The Designer’s Swatch
It’s crocheter’s least favorite thing about starting a new project: the dreaded gauge swatch. You’re so excited about your new project that you just want to start already and don’t want anything — especially a gauge swatch that’s just going to be tossed aside later — to slow you down. But I am here to preach the importance of gauge swatches and why you really should be doing them, especially if you’re making something wearable in which size matters.
…Have I lost you yet? I promise you’ll want to read this. If you’re not already doing gauge swatches, this post will change your crochet life. Crochet designers live and die by gauge swatches. Why? Well let’s look at all the different things you can learn from a gauge swatch.
1. How big are your crochet stitches?
This is the most important function of the crochet swatch. Designers use this information to calculate how many stitches are needed to make, say, a sweater in size 1X. This is very helpful if the designer is only a size medium and does not know someone in size 1X to try the sweater on. Well that’s nice, but how does this information help you if you’re not a designer?
Just like how we are all different shapes and sizes, we all crochet with different tensions. There is no “standard” crochet tension. Designers are human, and tensions can also vary with the types of yarn you are using. The gauge swatch helps you to determine if you are making your stitches the same size as the designer and adjust accordingly. If you don’t take the time to do this important step, you run the risk of spending several days or weeks on a sweater only to have it end up too big or too small, and that is heartbreaking.
2. How does your chosen stitch pattern look with your chosen yarn?
A gauge swatch is an excellent way to get a sneak peek at what your finished project is going to look like. Designers strive to choose stitch patterns that complement the yarns chosen, and rather than going through trial and error with the actual project (that could be a lot of frogging!), it’s much easier to look at a small sample first.
Even if you’re not a designer, this could help you. Have you ever fallen in love with a stitch pattern on Pinterest and thought, “That would make a gorgeous scarf!”? Before you dive into your stash, just make a small square of the pattern in the yarn you have in mind to see how it looks. You may find that the yarn is too fuzzy to show off the stitch, or the variegation takes away from it. It’s better to discover this on a small square then after several rows on the actual project.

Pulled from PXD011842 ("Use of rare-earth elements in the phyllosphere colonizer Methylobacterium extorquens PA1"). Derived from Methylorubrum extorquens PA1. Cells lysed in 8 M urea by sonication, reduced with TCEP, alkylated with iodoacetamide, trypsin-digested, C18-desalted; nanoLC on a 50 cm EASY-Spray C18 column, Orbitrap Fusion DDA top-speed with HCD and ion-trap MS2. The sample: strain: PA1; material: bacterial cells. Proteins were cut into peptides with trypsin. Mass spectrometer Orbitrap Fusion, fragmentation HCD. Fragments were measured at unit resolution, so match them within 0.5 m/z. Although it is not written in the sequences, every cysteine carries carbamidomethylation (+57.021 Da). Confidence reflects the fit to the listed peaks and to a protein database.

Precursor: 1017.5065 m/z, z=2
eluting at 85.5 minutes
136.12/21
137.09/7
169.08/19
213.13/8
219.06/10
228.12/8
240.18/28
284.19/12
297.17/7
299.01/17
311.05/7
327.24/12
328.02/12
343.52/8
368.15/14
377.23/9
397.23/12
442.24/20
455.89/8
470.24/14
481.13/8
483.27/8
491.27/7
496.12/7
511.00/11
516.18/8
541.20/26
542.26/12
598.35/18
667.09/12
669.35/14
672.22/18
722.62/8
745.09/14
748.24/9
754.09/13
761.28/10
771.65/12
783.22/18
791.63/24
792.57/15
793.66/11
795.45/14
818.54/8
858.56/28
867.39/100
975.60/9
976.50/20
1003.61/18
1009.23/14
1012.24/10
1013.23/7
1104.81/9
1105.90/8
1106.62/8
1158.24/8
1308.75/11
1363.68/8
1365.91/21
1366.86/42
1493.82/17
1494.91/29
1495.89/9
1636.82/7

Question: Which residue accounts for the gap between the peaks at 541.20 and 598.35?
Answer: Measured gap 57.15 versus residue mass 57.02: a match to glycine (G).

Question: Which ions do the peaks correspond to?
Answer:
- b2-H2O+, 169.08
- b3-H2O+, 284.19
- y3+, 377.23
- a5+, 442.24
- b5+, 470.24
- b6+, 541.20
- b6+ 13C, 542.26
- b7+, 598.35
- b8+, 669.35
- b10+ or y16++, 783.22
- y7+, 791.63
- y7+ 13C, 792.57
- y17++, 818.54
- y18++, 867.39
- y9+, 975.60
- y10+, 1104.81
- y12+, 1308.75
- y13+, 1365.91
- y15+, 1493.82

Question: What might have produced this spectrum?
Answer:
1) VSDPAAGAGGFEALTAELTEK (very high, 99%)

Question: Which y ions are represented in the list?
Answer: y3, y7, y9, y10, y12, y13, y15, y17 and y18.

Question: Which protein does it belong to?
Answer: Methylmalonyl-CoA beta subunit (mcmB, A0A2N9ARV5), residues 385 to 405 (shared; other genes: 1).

Not only that, but this is also the time to see how a certain edging might look with your chosen stitch pattern. Perhaps you had a certain edging in mind, but after working it on the gauge square you find that it’s too fancy for the stitch pattern. Instead of having to undo the edging from the entire project, you can just undo 4 inches.
3. How are you going to increase or decrease in your chosen stitch pattern?
The gauge swatch is an excellent playground for experimentation. Designers love to make wearables in interesting stitch patterns, but often wearables involve some sort of shaping. Stitch pattern instructions and charts often only show how to work the pattern evenly and will not give instructions for increasing or decreasing. Designers have to be a bit creative to figure out how they are going to work shaping into their chosen stitch pattern, and the gauge swatch provides the perfect opportunity for that.
Now you may be thinking that you never intend to design anything that complicated, so you don’t need to worry about that. But I can tell you for a fact that two beginner-ish crocheters I know have both asked me in the last couple of months how they would go about making a winter headband. This type of project, while quite simple, involves increasing on one end and decreasing on the other. If you’d like to make something a little less plain than single crochets, you’ll want to practice increasing and decreasing on your gauge swatch.
And one more point before you go home…
As famed crochet guru Lily Chin points out, the gauge swatch is like a mini version of your final crochet project. Treat it as you would the final product. If you plan to be able to wash the final project, you should wash the gauge square. And by all means, block that sucker before you measure the gauge! Blocking can make a huge difference in the final size of your stitches. If you’ve ever made a sweater that fit great when you first finished it but stretched to the max after washing (or maybe it shrank), it’s probably because you didn’t block your gauge swatch before measuring your stitches.